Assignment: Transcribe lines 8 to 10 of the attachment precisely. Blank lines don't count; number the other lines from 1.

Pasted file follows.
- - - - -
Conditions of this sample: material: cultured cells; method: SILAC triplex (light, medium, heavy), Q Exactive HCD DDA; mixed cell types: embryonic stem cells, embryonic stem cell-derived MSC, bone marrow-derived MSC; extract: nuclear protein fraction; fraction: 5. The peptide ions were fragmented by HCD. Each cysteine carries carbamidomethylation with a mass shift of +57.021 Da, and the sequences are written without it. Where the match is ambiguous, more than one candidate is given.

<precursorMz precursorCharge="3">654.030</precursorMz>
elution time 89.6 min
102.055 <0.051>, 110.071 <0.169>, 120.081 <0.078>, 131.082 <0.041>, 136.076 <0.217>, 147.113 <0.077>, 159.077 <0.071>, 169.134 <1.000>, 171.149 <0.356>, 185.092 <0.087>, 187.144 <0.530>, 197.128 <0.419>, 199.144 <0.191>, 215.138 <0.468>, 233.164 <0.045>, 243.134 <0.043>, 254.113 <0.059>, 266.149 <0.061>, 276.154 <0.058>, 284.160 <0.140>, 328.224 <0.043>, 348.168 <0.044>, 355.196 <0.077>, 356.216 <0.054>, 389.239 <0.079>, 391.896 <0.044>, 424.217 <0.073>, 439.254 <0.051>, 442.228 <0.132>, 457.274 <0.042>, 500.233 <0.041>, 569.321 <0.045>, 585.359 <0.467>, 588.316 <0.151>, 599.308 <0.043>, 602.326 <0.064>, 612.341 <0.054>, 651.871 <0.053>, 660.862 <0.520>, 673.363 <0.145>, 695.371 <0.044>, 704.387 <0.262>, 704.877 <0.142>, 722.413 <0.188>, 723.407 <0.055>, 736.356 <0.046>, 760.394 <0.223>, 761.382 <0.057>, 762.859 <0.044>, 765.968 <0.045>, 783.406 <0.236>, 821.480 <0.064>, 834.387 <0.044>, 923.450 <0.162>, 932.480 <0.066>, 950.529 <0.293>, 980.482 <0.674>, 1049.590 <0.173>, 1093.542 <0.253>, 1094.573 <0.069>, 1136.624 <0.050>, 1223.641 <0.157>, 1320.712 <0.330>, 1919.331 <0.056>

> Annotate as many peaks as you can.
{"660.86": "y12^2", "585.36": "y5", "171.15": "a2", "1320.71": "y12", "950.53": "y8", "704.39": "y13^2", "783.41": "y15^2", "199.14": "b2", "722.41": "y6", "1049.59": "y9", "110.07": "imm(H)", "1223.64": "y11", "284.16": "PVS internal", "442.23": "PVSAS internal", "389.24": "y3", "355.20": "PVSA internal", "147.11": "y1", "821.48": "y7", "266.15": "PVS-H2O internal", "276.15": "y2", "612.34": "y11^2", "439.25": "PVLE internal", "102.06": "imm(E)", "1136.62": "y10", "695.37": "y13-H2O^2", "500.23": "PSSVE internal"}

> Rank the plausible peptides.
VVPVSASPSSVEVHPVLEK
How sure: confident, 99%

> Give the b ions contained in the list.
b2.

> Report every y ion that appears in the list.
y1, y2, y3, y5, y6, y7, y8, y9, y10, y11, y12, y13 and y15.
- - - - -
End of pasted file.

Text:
VVPVSASPSSVEVHPVLEK
How sure: confident, 99%

> Give the b ions contained in the list.